The new PowerAll XL1 is the next generation of the Deluxe model, our runner-up. Externally, the pack is identical to its predecessor, though a company representative told us that the cells and internal components were updated. The XL1 uses a clamp design, similar to that of the Deluxe, that makes solid contact with battery terminals and avoids flexing and bending. But the XL1’s clamps are much larger than the Deluxe’s and have much stiffer springs—they require stronger, larger hands to open comfortably. In our tests, the XL1’s starting output was comparable to that of the previous version, so it should have no problem starting large, V8 engines. The carrying case is also drastically improved from the one that comes with the Deluxe. But these improvements come with a higher price tag and limited availability. For a little less, you can get the Deluxe with clamps that are easier to use, or for a little more you can get our upgrade pick and its multiple extra benefits.
SUAOKI T10 jump starter is one of the best selling gadget, it very portable and usefull, for everyone.
The Brightech Scorpion SCP02 was our original jump-starter pick, in the initial versions of “The Best Gear for Your Road Trip” and “The Best Gear for a Roadside Emergency” back in 2015. In our tests for those guides, conducted on a Nissan Juke crossover, it provided the second most powerful jumping current and had better overall construction than the most powerful model. It also provided almost as much starting power in our first round of tests for this guide as our picks did. But it uses the cheaper, generic clamps that we now consider a major drawback since better clamps are available. It also comes with an annoying zippered case that secures everything with awkward elastic loops. Compared with our new top picks, this Brightech model is not worth the savings of 10 or so dollars.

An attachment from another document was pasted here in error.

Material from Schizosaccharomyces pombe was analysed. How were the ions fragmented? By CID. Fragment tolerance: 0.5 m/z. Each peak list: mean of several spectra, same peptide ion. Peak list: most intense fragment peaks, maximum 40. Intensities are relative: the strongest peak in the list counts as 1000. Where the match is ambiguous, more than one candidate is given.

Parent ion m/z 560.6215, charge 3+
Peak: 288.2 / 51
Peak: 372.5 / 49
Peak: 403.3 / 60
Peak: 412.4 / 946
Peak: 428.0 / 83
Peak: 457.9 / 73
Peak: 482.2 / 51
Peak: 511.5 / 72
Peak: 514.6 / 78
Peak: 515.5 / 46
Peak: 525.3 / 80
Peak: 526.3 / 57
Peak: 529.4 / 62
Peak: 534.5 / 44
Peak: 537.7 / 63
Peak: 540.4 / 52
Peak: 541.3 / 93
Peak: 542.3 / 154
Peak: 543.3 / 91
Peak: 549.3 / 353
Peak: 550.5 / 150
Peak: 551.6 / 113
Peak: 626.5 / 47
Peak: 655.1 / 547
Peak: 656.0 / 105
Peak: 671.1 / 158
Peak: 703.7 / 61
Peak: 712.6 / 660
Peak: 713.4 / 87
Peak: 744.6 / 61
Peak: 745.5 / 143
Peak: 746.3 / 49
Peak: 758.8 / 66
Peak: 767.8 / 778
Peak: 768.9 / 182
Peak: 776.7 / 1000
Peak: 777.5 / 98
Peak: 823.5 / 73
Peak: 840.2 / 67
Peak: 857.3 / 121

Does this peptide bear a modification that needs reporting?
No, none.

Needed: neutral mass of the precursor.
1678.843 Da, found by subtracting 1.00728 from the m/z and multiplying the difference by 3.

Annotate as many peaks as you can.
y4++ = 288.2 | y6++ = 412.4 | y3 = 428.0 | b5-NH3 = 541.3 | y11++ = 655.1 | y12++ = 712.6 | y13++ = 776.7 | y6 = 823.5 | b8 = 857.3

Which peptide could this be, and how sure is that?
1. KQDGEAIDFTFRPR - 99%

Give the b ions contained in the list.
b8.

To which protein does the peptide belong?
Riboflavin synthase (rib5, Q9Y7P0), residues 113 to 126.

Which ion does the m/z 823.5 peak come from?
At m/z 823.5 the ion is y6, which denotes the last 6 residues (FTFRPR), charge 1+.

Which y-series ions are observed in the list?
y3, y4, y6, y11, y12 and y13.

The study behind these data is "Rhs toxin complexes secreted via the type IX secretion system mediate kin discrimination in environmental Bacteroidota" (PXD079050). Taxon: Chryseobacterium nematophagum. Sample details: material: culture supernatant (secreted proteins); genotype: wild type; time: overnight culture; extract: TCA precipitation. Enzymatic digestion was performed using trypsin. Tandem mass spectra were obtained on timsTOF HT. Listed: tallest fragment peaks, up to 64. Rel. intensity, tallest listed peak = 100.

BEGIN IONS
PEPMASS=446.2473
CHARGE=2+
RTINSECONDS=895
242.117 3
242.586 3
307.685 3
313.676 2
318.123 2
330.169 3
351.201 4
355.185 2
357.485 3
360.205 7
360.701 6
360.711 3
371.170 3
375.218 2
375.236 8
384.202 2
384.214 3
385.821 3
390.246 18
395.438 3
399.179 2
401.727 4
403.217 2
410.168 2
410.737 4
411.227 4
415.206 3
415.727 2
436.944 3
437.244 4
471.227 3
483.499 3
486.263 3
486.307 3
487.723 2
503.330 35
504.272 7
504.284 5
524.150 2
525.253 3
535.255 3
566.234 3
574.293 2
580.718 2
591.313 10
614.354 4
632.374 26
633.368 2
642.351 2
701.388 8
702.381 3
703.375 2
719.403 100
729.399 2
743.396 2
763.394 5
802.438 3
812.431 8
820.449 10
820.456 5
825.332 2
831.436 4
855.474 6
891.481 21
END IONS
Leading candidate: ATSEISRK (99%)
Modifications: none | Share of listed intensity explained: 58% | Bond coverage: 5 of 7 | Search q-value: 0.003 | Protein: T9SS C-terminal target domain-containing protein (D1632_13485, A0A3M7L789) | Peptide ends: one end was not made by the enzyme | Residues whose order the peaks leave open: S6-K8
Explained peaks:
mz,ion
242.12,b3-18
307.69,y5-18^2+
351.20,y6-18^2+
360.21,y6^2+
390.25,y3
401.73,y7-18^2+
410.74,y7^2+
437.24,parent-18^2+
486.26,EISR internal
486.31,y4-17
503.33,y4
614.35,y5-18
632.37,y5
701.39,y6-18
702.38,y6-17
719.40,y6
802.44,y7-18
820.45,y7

The Antigravity Batteries Micro-Start XP-10 is built by one of the most respected brands in portable jump starters, and it earned the highest rating in Consumer Reports’s tests of jump starters (subscription required). But those tests weren’t conducted recently, and one of the things Consumer Reports likes most is the XP-10’s reserve capacity, saying its extra storage “will allow for longer run times of cell phones, laptops, its built-in LED light and other electronics.” As we’ve previously noted, we don’t prioritize that capacity when evaluating jump starters (as we do for USB battery packs), focusing more on starting power, safety, and build quality. In our output tests, the XP-10 tied with our upgrade pick, the Weego 44, when we measured the current it provided to our dead pickup truck. Unfortunately, the included clamps are the same generic ones found on many other jump starters. In addition, at the time of this writing the XP-10 retails for roughly twice the price of our top pick and a bit more than our upgrade pick, yet it comes with only a clumsy zippered case with elastic loops to store everything. Though Antigravity’s three-year warranty is the best of any jump-starter company we’ve found—our picks come with 12- and 18-month warranties—we don’t think that alone is worth the extra cost for most people.